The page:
Practical Philosophy

Seeing Through Nouns

Nouns are a part of speech most people understand, and they’re common across all human languages. And yet we know of very fews nouns that aren’t simply an aggregate of a number of other nouns. Further, those aggregates of other nouns are, by the very nature of their compound-ness, temporary.

Recently someone presented an idea that blew my mind a bit: in reality, there are no nouns. There are bits of energy assembled and masquerading as nouns for periods of time. For some things — as fruits of a tree — this illusion is very short. The period of time during which an unharvested apple or plum remains an apple or plum is no more than a few months. So while we see the atoms of an apple taking that form for a while, we’re also well aware that it’ll form a brown sludge on the ground where it fell if left untouched.

Most bugs are living, flying things for a mere matter of days. All the parts of a fly — the eyes, the legs, the body, the wings — are combinations of atoms that will be a living corporeal creature for a few weeks. After that, they may stay together — unworking — for a few months. But eventually they’ll get processed through the digestive system of a frog, or decompose, or something else, and all those atoms will become other things.

Some things last for much much longer. Our sun has had the form we call by that name for about 4.5 billion years. But before we would have identified it as a star or our sun, all the atoms in it existed. They just hadn’t joined together into the unit that we recognize. We’d think of them as free hydrogen atoms floating near each other; the accretion of them into a cluster of mass sufficient to be recognized as a star, and to give off the energy of a star, and have the physical processes of a star, took time. But the atoms were there before. The sun, as all things, is a process that we identify much more than the concrete entity we can mistake it for.

Literally nothing that we know of in this world is permanent. Flowers, people, rocks, and planets: all of them will, in some period of time, cease to be those things we recognize them as today. There is nothing so certain as change, and the fact that things aren’t what we mistake them for.

Realizing that nouns are really just temporary assemblages that came together and are currently in the process of “verbing” that noun is a clarifying new lens through which to see the inherent ephemerality of the material world we inhabit. Nouns are comforting and useful — try to communicate effectively without them… — but when we forget that they’re not real, we set ourselves up for heartache.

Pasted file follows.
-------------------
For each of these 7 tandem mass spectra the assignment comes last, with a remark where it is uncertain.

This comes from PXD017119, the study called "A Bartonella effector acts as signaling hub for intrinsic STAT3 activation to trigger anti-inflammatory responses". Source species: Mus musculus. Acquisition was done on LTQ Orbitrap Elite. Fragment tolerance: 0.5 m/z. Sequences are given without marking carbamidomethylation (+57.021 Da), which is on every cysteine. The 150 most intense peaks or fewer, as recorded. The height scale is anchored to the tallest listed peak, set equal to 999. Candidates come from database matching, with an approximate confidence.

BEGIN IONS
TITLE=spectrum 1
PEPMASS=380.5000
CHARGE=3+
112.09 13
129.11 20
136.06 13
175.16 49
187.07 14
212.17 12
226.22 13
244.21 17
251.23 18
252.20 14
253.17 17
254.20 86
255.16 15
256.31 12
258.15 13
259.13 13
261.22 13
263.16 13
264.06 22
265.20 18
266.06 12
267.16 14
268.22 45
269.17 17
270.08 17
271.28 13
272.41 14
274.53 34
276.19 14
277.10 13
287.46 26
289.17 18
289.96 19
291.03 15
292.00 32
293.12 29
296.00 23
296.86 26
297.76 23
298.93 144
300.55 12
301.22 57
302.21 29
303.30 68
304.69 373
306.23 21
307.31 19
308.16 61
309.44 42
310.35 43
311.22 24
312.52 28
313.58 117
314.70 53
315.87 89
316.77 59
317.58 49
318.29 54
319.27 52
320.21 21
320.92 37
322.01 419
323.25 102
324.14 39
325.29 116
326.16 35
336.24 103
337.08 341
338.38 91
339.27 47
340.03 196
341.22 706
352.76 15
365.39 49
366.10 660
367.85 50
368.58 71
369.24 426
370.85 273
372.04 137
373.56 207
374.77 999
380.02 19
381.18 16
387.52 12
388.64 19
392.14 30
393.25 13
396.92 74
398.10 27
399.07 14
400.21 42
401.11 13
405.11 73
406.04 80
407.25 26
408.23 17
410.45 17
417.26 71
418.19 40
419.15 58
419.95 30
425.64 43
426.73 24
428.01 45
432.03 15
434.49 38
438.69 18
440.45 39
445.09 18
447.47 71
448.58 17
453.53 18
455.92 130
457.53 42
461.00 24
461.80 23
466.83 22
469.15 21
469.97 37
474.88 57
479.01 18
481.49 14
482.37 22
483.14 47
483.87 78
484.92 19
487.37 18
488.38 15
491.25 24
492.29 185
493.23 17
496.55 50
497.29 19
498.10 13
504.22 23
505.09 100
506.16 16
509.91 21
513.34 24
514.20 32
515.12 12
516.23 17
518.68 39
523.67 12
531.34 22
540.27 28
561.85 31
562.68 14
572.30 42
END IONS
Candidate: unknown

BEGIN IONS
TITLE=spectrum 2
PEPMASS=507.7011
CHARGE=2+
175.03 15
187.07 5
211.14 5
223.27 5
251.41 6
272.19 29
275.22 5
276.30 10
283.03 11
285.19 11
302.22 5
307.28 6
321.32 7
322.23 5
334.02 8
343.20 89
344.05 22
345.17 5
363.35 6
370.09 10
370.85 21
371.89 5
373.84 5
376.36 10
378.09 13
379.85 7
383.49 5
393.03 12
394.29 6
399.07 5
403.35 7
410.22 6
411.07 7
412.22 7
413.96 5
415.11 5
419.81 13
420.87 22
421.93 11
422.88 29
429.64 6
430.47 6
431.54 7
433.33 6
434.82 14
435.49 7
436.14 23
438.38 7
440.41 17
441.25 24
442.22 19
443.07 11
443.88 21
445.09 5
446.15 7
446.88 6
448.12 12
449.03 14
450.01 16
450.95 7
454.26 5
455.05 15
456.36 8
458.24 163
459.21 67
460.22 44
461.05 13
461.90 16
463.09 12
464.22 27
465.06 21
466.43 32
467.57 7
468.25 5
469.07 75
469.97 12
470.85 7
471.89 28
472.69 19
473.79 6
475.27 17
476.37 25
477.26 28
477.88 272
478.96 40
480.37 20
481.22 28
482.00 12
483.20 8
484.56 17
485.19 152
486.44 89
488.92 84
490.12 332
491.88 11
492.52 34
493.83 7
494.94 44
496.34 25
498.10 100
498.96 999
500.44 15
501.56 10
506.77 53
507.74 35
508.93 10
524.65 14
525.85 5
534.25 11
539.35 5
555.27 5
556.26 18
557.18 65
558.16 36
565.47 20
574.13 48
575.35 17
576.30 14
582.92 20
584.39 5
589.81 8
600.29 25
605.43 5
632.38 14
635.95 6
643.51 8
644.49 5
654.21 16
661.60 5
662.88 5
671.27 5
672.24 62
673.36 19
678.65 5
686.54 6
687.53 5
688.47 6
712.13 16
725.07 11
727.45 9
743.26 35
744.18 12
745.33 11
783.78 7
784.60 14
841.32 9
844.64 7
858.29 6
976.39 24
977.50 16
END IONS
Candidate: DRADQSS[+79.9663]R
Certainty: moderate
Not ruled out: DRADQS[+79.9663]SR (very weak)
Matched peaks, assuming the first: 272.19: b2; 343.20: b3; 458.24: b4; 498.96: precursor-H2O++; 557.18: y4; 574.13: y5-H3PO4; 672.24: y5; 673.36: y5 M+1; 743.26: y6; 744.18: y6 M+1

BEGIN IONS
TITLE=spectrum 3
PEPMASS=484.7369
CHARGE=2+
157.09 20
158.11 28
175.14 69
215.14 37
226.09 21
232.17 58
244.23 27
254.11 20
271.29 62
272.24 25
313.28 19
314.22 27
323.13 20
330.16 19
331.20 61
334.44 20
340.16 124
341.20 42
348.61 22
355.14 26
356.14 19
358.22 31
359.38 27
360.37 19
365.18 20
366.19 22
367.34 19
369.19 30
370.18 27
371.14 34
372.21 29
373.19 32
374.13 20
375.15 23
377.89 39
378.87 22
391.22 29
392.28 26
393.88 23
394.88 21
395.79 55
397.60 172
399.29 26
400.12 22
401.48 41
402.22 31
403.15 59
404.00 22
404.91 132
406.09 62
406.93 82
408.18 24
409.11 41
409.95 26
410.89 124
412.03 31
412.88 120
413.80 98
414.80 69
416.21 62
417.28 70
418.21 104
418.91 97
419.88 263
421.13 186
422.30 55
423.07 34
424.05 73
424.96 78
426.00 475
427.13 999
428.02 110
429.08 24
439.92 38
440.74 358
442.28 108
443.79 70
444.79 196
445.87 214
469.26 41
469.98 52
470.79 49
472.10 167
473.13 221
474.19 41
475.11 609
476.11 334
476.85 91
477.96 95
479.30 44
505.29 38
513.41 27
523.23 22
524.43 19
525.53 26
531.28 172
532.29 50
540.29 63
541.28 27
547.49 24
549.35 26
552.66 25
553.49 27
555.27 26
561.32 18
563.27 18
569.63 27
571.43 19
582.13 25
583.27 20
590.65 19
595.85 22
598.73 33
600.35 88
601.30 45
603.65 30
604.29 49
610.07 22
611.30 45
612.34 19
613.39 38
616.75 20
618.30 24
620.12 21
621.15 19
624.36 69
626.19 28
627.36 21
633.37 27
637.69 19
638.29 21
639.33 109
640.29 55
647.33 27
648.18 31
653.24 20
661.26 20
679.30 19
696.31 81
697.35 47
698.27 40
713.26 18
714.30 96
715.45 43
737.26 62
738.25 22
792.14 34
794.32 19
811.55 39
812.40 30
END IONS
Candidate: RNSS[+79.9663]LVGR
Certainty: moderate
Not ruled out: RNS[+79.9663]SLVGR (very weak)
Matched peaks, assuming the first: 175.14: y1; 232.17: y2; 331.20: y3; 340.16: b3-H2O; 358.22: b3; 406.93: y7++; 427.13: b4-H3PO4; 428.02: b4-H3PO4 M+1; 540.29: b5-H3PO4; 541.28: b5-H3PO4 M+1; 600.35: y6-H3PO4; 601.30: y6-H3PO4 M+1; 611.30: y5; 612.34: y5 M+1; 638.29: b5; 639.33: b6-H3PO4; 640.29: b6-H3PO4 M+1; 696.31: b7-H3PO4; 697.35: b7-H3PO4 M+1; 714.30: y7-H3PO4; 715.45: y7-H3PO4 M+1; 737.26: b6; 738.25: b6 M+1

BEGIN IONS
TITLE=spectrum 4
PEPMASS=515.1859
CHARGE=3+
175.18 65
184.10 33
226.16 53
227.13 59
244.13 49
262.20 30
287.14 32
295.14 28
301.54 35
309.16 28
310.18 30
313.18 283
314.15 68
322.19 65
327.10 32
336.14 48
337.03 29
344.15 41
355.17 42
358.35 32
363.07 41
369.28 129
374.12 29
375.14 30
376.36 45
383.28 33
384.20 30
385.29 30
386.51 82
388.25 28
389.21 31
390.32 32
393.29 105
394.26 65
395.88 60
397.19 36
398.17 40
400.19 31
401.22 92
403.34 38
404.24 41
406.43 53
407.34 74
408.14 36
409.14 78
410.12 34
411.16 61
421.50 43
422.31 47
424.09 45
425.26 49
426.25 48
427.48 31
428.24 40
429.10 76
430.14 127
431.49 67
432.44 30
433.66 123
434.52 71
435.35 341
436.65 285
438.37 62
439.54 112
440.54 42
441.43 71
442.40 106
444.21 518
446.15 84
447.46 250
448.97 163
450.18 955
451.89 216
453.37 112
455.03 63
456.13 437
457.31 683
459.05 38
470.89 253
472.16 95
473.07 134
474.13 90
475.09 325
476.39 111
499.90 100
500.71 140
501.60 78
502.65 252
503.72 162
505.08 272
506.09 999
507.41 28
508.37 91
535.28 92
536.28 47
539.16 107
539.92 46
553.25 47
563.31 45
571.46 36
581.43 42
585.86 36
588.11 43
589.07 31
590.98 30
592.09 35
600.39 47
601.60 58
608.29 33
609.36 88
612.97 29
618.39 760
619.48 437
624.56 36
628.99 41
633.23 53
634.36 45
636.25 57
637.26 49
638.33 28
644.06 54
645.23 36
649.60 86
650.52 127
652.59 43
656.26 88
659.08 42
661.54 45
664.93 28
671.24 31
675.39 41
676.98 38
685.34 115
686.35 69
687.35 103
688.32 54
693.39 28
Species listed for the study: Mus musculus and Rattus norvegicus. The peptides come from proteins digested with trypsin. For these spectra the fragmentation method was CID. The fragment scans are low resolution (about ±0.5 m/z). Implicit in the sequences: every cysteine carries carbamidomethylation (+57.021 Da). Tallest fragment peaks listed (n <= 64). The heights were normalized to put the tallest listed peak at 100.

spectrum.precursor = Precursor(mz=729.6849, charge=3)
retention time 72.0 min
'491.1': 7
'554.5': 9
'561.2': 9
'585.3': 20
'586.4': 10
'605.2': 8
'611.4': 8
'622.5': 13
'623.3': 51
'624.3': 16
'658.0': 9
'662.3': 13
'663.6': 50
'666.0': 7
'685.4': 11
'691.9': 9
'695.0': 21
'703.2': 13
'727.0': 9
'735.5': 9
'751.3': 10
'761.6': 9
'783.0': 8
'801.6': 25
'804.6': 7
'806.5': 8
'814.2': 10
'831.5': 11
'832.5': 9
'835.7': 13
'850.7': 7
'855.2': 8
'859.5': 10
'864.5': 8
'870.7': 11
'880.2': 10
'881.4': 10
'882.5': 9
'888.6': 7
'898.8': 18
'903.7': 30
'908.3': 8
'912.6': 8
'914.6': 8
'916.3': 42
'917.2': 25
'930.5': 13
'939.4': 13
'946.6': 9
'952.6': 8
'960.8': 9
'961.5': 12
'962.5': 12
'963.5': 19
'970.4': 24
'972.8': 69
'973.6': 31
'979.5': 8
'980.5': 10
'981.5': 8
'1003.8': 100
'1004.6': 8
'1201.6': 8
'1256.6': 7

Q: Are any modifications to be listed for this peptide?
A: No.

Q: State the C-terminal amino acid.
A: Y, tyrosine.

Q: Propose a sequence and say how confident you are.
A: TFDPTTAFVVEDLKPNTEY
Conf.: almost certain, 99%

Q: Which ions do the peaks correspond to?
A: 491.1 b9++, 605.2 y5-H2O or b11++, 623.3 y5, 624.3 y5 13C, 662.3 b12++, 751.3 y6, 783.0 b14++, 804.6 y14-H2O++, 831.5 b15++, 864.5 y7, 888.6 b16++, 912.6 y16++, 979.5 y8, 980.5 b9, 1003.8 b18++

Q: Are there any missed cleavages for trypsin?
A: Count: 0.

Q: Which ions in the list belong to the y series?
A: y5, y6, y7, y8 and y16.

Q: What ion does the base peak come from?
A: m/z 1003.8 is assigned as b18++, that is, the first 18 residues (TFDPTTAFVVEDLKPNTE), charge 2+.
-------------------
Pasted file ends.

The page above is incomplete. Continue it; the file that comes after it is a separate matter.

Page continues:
Most people understand that nothing lasts. But we also forget it. A lot. And that’s why remembering the non-existence of nouns is useful. It brings us back to the reality that there are no nouns. The material world is really built out of very slow verbs.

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Life

To Live is To Be Uncertain

When everything is going your way, it’s easy to feel good. To feel like you’re in control, right where you want to be, completely satisfied with your life. To feel able to help others, to feel able to help yourself, to feel comfortable and certain about things. And so it’s really attractive for us to think that the solution to eternal happiness and well-being lies in continually and eternally having things go our way.

And to the extent you can do that, do. It’d be foolish to be able to make things go as you’d like them to and intentionally choose against that. To intentionally choose the less-certain, less-clear, less-happy path. It’d be almost masochistic, a form of intentional self-harm.

But there is another thing: sometimes you don’t really get a choice. Sometimes the wills of others, or forces completely beyond human control, will overwhelm you. Sometimes a hurricane will be bearing down on the city you’ve called home for 40 years. Sometimes a militia will have gathered size and force outside your village with clear intent to do you and your village harm. Sometimes an out-of-control vehicle will crash into you or the people you love. Sometimes you’ll just get sick. Or laid off. Or see your parents die from old age.